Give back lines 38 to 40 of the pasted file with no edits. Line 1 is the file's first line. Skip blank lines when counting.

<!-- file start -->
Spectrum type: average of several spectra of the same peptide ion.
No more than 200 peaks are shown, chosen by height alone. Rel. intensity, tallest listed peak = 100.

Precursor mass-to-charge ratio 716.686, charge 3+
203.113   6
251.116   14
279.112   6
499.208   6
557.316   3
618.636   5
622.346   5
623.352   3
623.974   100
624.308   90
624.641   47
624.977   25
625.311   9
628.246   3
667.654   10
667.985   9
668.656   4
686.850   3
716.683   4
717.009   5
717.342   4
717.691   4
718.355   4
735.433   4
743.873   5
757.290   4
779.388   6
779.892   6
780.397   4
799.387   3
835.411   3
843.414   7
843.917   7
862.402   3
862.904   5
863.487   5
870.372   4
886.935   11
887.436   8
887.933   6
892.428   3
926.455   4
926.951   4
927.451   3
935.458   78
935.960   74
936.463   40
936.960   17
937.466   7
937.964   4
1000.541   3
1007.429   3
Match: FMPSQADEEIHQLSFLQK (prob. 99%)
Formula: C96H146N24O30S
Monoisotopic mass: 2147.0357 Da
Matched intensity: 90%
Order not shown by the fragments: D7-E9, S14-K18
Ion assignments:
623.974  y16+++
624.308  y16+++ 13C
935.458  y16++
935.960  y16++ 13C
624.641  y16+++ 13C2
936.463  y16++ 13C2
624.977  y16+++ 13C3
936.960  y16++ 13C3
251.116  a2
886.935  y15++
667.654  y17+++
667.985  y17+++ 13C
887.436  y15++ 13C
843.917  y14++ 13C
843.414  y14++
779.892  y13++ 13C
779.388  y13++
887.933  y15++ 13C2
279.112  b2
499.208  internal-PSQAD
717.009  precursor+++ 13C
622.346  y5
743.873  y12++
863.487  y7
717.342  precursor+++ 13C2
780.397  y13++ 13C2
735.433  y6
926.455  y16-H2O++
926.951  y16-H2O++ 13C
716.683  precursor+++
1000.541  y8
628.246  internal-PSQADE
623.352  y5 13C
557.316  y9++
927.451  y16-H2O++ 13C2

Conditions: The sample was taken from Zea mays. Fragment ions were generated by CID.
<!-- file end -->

862.904   5
863.487   5
870.372   4